Novel Influenza Vaccine
Walter Gerhard and Laszlo Otvos
There is a critical unmet need for new influenza vaccines that are easily produced and that induce protective immunity which is broadly cross-reactive with current and future epidemic virus strains. The external M2 protein (M2e) is highly conserved among human influenza type A viruses and M2e-specific antibodies have the potential to provide broad protective immunity across influenza A strains. However, the natural M2 protein is poorly immunogenic so that individuals exposed to influenza virus or immunized with current vaccines do not develop these broadly-protective antibodies.
Wistar researchers have developed novel multiple antigenic peptide constructs (MAPs) that induce M2e-specific antibodies in vivo. These MAPs consist of M2e and helper T cell determinants that are covalently linked. Mice immunized intranasally with MAPs exhibited significant production of M2e-specific antibodies as well as decreased morbidity after influenza virus infection. These MAPs, administered independently or in conjunction with whole virus, may be useful for developing an effective broadly protective influenza vaccine.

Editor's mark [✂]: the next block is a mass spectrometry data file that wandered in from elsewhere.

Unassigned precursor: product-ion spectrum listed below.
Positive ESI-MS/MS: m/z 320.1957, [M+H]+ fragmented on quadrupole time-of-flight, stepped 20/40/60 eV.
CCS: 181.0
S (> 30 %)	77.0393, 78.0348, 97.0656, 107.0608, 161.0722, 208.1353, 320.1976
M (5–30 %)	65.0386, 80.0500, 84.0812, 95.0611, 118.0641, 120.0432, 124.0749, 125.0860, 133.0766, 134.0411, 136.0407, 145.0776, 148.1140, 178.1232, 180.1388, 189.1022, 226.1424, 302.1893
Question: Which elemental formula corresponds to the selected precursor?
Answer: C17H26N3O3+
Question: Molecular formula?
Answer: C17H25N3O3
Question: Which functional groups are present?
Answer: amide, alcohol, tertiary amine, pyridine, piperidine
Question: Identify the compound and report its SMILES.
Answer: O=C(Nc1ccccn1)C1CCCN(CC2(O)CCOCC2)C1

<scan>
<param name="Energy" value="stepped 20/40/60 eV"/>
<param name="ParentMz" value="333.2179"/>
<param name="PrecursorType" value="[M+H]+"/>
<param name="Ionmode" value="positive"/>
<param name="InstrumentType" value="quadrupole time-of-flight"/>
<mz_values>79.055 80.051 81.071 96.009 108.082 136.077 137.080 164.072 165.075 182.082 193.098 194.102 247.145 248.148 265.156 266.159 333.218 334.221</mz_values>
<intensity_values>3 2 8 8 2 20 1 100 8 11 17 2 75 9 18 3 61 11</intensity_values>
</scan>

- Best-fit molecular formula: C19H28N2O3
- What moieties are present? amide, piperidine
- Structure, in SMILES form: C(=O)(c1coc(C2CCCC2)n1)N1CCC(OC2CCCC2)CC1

Any vaccine that produces broad immunity against influenza A would be a significant improvement over the current strain-specific vaccines that must be produced anew each year. Additionally, this vaccine would be produced synthetically, which is a major improvement over the current methods of growing influenza vaccine in fertilized eggs.
This technology is available for exclusive license.
Mozdzanowska, et al., Vaccine, 21, 2616-2626. 2003.